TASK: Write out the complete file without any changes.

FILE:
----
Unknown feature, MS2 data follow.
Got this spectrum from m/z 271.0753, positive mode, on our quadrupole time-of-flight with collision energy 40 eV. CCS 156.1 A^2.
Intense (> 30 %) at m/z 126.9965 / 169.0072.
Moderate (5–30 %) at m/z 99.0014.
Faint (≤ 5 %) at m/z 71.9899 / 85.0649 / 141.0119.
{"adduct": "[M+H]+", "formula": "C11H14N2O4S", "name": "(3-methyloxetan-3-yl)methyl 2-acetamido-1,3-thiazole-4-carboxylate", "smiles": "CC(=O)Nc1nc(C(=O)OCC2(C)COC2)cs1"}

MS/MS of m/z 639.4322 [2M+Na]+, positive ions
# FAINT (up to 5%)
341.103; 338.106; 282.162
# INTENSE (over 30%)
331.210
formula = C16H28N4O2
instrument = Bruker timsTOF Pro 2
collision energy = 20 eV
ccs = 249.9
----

Unknown feature, MS2 data follow.
Got this spectrum from m/z 271.0753, positive mode, on our quadrupole time-of-flight with collision energy 40 eV. CCS 156.1 A^2.
Intense (> 30 %) at m/z 126.9965 / 169.0072.
Moderate (5–30 %) at m/z 99.0014.
Faint (≤ 5 %) at m/z 71.9899 / 85.0649 / 141.0119.
{"adduct": "[M+H]+", "formula": "C11H14N2O4S", "name": "(3-methyloxetan-3-yl)methyl 2-acetamido-1,3-thiazole-4-carboxylate", "smiles": "CC(=O)Nc1nc(C(=O)OCC2(C)COC2)cs1"}

MS/MS of m/z 639.4322 [2M+Na]+, positive ions
# FAINT (up to 5%)
341.103; 338.106; 282.162
# INTENSE (over 30%)
331.210
formula = C16H28N4O2
instrument = Bruker timsTOF Pro 2
collision energy = 20 eV
ccs = 249.9